Dr. Aleem Gangjee, Distinguished Professor of Medicinal Chemistry, has had five patents issued in four months.
Gangjee’s work focuses on creating cancer-fighting agents as well as compounds to help cancer patients and others keep opportunistic infections and diseases at bay.
The grants he received most recently are:
- Aug. 15, US 8,258,143, Methods of Using Chemotherapeutic Agents for Targeting Tumor Cells
- Aug. 28, US 8,252,804, Selective Proton Coupled Folate Transporter and Folate Receptor, and GARFTase Inhibitor Compounds, and Methods of Using the Same (with Dr. Larry Matherly of Wayne State University)
- Nov. 7, European Patent 2037932 (Germany, Great Britain, Switzerland), Chemotherapeutic Compound for Selectively Targeting Tumor Cells with FR Type Receptors
- Nov. 13, US 8,309,564, Tricyclic Compounds Having Antimitotic and Antitumor Activity and methods of Use Thereof
- Nov. 20, US 8,314,114, Tricyclic Compounds Having Antimitotic and Antitumor Activity and Methods of Use Thereof.
“Professor Gangjee has been one of our most prolific researchers with a particular ability to translate his scholarly achievements in medicinal chemistry into practical chemotherapeutics with real clinical promise,” said Dr. Alan Seadler, associate academic vice president for research.
“Dr. Gangjee’s interest in seeing his compounds become available drugs has motivated his efforts to patent the intellectual property so that we find a commercial partner who can make these compounds commercially available to help physicians treat patients suffering from cancer.”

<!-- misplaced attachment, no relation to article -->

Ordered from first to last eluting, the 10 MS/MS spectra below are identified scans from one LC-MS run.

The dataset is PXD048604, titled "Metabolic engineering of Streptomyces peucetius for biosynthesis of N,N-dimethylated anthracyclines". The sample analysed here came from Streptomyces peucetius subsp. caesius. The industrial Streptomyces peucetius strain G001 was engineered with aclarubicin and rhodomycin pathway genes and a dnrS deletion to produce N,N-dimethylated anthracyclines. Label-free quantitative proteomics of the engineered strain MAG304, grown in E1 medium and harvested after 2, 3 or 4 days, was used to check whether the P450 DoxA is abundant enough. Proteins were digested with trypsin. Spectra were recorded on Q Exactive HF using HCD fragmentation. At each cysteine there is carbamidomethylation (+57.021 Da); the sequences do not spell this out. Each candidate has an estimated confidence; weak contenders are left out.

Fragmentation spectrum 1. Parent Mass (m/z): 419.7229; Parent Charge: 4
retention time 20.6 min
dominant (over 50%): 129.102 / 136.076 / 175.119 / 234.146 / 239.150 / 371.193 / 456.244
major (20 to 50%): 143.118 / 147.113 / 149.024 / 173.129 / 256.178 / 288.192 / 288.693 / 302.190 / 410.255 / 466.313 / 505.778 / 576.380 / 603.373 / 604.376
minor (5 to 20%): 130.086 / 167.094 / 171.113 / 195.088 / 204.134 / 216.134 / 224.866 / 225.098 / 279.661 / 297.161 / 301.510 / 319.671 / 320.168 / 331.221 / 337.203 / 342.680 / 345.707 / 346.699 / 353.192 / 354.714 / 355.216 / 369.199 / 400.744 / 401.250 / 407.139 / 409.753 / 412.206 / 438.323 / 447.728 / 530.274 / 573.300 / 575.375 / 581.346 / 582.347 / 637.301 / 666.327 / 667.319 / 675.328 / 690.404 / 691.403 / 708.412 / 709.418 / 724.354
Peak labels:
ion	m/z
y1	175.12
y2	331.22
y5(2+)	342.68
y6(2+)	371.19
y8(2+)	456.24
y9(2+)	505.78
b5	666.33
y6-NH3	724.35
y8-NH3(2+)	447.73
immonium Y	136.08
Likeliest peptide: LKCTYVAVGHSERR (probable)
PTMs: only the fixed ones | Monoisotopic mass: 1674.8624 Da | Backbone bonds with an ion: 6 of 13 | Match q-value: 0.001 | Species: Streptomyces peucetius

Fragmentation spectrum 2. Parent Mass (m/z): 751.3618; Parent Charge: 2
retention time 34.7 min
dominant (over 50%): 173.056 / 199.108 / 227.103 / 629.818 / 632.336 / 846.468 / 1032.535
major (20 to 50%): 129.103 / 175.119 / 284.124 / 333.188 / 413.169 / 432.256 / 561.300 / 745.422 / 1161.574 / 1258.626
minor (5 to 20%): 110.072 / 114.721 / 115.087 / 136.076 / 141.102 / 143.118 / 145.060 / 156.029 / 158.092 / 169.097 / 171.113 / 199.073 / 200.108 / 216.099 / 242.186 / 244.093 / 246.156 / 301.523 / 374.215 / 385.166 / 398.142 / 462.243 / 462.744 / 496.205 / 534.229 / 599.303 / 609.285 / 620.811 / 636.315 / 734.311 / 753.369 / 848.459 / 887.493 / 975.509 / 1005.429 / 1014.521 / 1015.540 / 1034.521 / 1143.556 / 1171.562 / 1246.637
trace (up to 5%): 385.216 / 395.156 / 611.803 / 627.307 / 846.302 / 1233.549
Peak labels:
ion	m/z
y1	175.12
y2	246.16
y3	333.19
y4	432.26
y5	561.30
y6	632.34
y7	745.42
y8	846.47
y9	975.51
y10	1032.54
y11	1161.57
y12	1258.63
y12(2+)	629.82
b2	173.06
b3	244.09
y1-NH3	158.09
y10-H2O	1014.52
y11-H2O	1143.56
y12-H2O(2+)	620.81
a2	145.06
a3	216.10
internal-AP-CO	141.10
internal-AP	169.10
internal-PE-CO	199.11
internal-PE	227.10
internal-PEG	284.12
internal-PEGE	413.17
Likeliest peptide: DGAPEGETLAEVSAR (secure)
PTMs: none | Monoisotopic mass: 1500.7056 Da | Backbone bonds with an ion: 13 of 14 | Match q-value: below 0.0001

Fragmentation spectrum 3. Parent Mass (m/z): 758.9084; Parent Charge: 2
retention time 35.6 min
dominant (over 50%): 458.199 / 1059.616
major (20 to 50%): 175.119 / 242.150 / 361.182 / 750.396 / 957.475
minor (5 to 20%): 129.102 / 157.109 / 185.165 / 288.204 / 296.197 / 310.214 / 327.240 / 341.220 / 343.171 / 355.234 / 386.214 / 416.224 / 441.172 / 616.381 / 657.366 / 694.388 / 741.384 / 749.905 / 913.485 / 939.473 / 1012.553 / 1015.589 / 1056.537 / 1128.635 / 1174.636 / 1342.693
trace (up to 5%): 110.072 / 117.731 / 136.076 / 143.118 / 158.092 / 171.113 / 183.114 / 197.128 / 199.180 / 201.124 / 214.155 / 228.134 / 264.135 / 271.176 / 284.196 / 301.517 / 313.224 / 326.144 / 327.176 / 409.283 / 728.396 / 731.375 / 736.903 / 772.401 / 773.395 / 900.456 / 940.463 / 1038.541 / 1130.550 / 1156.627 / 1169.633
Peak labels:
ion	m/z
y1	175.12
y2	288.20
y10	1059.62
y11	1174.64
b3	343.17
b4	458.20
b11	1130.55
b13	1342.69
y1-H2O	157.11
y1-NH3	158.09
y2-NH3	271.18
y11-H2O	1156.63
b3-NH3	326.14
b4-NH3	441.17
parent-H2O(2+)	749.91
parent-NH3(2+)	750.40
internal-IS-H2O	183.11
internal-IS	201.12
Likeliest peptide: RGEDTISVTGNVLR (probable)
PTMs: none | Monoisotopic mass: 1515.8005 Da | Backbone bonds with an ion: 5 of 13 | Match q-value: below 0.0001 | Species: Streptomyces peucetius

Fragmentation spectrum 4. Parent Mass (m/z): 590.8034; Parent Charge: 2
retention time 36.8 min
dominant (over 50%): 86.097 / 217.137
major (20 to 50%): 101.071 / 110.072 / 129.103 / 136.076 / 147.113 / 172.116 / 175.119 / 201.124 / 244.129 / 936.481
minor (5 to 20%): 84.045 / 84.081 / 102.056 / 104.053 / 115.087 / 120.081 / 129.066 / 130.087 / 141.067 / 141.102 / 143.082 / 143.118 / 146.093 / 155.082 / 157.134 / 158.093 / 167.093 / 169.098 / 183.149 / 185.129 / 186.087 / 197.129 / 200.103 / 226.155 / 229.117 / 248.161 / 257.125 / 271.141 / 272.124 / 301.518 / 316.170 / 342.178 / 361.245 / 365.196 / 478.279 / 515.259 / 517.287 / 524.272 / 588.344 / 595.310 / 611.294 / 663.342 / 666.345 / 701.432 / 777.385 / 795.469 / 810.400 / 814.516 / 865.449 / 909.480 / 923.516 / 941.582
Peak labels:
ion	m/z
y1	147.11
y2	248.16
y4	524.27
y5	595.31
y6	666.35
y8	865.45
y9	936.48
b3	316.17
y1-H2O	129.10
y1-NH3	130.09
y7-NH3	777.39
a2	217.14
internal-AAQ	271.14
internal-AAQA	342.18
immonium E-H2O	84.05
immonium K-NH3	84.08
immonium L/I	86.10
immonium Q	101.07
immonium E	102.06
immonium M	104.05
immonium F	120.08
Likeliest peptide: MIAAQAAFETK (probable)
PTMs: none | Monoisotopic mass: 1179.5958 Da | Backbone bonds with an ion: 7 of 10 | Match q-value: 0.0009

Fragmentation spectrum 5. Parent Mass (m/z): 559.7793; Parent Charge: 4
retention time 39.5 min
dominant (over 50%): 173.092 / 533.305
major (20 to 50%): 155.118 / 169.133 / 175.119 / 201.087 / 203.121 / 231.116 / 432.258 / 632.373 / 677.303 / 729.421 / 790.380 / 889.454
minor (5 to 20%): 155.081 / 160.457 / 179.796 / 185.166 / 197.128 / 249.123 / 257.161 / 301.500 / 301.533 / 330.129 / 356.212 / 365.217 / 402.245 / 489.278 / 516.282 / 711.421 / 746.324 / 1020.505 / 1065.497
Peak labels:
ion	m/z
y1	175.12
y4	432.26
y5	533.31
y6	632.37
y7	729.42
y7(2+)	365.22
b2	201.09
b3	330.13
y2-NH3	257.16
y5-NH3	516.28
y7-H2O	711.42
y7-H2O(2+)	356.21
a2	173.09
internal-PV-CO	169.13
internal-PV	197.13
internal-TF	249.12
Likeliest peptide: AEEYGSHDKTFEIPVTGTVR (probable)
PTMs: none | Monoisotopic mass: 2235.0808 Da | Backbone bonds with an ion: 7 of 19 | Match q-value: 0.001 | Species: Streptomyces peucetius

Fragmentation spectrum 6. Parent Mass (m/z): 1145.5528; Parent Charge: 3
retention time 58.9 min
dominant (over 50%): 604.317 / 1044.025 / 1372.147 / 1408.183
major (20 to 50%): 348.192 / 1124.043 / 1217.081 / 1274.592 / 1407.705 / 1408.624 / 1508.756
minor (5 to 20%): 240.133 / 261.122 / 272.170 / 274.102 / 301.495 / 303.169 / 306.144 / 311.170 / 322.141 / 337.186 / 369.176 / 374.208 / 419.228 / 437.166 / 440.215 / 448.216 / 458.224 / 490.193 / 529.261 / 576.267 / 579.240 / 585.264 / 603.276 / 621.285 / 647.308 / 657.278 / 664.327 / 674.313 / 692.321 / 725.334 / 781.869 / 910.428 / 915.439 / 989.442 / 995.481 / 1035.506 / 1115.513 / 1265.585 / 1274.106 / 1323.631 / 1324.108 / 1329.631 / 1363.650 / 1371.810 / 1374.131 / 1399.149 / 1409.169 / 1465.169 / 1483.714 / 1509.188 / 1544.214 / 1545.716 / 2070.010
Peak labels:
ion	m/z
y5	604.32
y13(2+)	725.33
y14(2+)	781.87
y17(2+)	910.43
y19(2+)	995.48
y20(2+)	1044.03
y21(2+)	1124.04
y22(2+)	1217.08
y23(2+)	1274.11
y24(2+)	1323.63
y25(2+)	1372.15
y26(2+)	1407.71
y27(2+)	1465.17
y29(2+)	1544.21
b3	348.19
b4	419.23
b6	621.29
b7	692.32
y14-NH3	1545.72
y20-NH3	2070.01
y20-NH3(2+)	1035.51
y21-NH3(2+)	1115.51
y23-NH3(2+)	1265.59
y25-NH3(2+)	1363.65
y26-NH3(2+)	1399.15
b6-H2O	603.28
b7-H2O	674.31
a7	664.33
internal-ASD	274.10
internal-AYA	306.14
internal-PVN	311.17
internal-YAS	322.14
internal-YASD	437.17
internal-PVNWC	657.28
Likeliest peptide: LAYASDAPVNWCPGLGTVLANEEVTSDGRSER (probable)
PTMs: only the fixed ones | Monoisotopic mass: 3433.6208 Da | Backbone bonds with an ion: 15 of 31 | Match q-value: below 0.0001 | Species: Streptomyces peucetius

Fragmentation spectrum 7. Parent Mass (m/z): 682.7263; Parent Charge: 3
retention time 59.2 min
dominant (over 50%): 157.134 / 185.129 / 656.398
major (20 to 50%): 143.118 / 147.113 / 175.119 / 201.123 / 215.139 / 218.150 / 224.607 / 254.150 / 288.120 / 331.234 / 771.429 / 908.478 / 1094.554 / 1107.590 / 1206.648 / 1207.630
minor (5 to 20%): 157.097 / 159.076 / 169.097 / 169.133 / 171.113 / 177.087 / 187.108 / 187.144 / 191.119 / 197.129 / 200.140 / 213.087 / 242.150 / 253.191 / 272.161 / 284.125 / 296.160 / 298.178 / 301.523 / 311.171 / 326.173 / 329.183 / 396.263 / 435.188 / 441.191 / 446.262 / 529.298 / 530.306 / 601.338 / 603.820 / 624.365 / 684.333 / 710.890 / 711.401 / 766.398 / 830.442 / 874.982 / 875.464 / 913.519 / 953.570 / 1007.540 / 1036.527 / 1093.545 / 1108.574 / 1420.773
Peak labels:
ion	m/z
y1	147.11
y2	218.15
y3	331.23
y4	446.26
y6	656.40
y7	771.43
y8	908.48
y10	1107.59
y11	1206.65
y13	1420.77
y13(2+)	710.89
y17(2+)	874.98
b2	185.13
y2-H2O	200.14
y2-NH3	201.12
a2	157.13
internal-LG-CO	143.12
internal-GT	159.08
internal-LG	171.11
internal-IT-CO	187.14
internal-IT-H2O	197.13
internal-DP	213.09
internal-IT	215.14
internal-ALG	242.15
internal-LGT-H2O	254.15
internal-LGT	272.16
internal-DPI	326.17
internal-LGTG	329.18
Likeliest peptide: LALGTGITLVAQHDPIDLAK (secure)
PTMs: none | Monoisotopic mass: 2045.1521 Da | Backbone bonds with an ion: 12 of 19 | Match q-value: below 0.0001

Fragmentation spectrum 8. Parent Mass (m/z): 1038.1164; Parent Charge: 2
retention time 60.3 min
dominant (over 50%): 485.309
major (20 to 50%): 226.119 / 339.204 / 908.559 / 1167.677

The Office of Research guides faculty members through the patent and licensing process.
Grants Received [December 17, 2014]
Funds totaling $77,066 were received by the Gumberg Library, the Small Business Development Center (SBDC), the Rangos School of Health Sciences and the School of Education.
DU in the News [December 2014]
News coverage highlighting Duquesne’s experts and initiatives.
Grants Received [December 10, 2014]
Funds totaling $30,000 were recently received by the John G. Rangos School of Health Sciences.
- Grants Received [December 17, 2014]
Nearly 27 Years After Initial Trip to Florida Tomato Fields, Students and Staff Work Alongside Fair Food Movement
Immokalee is a quiet town in southwest Florida with a long history of unjust wages, unsafe working conditions and, in extreme instances, prosecuted cases of modern-day slavery for the migrant farmworkers who harvest 90 percent of the United States’ winter tomatoes.
- Nearly 27 Years After Initial Trip to Florida Tomato Fields, Students and Staff Work Alongside Fair Food Movement